What does it mean to be gospel-centered?

The gospel is the great news about what God has done to make it possible for us to be forgiven and restored to fellowship with Him in Christ.

A summary of the gospel is outlined in II Corinthians 5:17-21. 

Gospel-centered living happens when three tenses are kept in view:

  1. What we were apart from Christ (past)
  2. What we already have in Christ (present)
  3. What we will have through Christ (future)

Reflection: Titus 3:5-6 – “He saved us, not because of righteous things we had done, but because of his mercy. He saved us through the washing of rebirth and renewal by the Holy Spirit, whom he poured out on us generously through Jesus Christ our Savior.” Galatians 2:21 – ”if right standing with God could be gained through the law, Christ died for nothing!” Colossians 3:1-4 – “Since you have been raised to new life with Christ, set your sights on the realities of heaven, where Christ sits in the place of honor at God’s right hand. Think about the things of heaven, not the things of earth. For you died to this life, and your real life is hidden with Christ in God. And when Christ, who is your life, is revealed to the whole world, you will share in all his glory.”

Gospel-centered living is based on two confessions:

  1. Romans 7:24 – “What a wretched man I am! Who will rescue me from this body of death (my imprisonment to sin)?
  2. Romans 7:25 – “Thanks be to God—through Jesus Christ our Lord!” (“There is now no condemnation for those who are in Christ Jesus” – 8:1)

Reflection: “There is no difference between Jew and Gentile, for all have sinned and fall short of the glory of God, and all are justified freely by God’s grace through the redemption that came by Christ Jesus” (Romans 3:22-24). (see: Romans 3:19-20). “For God has bound all men over to disobedience so that he may have mercy on them all” (Romans 11:32).

Have you responded to what God has done for you through Jesus Christ? 

Here is a way to express your need to God:

“God, I am ready to admit that I am a sinner. I have done many things that don’t please you. I have lived my life for myself and deserve to be punished for my sin. But I believe that Jesus Christ died for me to pay the debt I owe.”

“Today, the best I know how, I am placing my trust in Jesus Christ as my Savior. I am turning to you for forgiveness and salvation. I believe that you sent Jesus Christ to pay the penalty my sin deserves. I believe that when he died on the cross, his death was for my salvation. Through Jesus death and resurrection, you did what I could not do for myself.”

“I thank you right now for the gift of eternal life promised to those who believe in Jesus Christ. I now turn my life over to you. I thank you that by believing in Jesus Christ I can be your forgiven child and be completely assured that I will never perish but have eternal life with you. Help me to always recognize that my relationship with you is only based on what Jesus did for me. Protect me from the kind of pride that thinks that I can do what is needed to make myself right with you.”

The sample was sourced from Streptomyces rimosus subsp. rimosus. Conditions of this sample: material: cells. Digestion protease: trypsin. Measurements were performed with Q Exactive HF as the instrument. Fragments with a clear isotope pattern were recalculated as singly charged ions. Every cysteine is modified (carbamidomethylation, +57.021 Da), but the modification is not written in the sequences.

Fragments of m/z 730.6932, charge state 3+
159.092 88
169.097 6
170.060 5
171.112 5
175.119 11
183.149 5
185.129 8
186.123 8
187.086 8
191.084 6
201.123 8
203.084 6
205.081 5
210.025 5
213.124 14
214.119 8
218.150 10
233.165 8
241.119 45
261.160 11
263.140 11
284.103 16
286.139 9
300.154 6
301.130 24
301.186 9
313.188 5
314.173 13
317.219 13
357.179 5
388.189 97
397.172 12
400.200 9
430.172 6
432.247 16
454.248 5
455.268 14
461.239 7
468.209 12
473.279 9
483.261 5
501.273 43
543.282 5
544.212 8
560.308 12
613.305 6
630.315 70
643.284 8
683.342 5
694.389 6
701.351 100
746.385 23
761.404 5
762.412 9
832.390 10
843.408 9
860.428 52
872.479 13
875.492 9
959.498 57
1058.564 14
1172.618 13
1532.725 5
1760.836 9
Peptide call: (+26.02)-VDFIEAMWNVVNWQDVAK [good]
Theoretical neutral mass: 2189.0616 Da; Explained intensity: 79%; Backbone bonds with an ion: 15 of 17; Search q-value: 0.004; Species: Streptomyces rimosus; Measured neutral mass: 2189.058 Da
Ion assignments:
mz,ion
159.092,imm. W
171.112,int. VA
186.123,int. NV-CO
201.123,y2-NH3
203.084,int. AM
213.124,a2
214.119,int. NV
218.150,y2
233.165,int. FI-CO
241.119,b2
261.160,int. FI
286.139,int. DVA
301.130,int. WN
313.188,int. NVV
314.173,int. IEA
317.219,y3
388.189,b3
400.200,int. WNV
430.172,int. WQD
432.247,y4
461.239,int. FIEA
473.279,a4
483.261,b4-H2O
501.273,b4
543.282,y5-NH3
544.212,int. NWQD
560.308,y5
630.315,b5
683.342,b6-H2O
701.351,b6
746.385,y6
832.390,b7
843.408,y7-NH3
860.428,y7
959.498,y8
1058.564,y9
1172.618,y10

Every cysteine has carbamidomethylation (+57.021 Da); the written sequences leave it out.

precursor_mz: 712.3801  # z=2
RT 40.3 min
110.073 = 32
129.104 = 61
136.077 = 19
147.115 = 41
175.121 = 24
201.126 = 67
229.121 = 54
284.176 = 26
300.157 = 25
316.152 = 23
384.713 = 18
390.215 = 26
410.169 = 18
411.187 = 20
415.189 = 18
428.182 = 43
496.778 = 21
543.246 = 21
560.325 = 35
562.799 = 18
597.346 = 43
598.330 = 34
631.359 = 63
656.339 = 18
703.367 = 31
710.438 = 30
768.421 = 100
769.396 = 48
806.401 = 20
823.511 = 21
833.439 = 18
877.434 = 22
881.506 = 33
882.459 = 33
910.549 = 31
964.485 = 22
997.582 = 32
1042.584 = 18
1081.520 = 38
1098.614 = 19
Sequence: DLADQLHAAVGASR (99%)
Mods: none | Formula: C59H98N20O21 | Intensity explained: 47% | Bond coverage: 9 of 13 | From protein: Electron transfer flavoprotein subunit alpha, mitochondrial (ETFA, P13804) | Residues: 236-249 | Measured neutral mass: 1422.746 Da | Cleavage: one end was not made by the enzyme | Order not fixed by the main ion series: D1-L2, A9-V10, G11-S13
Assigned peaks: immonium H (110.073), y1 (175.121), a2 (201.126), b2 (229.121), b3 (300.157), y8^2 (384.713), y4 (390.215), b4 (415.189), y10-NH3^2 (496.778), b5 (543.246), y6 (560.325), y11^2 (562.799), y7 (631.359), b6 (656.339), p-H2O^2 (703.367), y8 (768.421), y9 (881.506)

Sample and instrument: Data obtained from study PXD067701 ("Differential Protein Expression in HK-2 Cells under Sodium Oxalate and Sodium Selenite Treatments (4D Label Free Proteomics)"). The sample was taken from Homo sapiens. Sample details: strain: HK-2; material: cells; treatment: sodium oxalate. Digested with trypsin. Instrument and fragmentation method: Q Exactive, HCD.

Reflect on these Scriptures: Luke 18:9-13; John 3:16-18; Romans 10:9; II Corinthians 5:17-21; Ephesians 2:8-10;

Share this with others. 

Steve Cornell

Resurrection is life after life after death

I expect to be resurrected one day because Jesus promised that, “…everyone who looks to the Son and believes in him shall have eternal life, and I will raise him up at the last day” (John 6:39-40).

But when I say I expect to be resurrected, I am not only saying I expect to live after the death of my physical body. I do expect this, but resurrection is more than life after death.

Resurrection is bodily life after life after death. It is postmortem existence stage two. In other words, I expect to return to identifiable bodily existence just as Jesus did.

Everyone should expect to be resurrected because Jesus also promised, “a time is coming when all who are in their graves will hear his voice and come out — those who have done good will rise to live, and those who have done evil will rise to be condemned” (John 5:28-29).

The last experience of life is death. It is the most certain thing in every person’s life. “There is a time to be born and a time to die” (Ecclesiastes 3:2). But death is not final. Some definitions for death use the word irreversible. One defines it as the irreversible cessation of organismic functioning. Another includes the irreversible loss of personhood.

Do these definitions oppose all forms of postmortem existence? Or, do they only deny the possibility of physical life after death? 

Six events of history remind us of how important the body is to God.

  1. Creation: God fashions the body from the dust of the earth
  2. Incarnation: God enters the body prepared for him (Hebrews 10:5)
  3. Resurrection (Christ’s and ours)
  4. Ascension: Jesus has bodily existence at the Father’s right hand
  5. Salvation: The body is the temple of the Holy Spirit
  6. Glorification: Final redemption of the body (Romans 8 )

Most people expect some kind of life after death and also fear the possibility of postmortem accountability.

Yet how many really expect dead people to rise from the dead in actual bodies? Clearly the early disciples of Jesus did not expect his bodily resurrection. Despite his repeated predictions of his death and resurrection, the crucifixion of Jesus crushed their hopes of a kingdom with Jesus as their king. The notion of a crucified Messiah (much less a resurrected one) was not part of their worldview. And, to be fair to them, the resurrection of Jesus is unparalleled in ancient near eastern religion.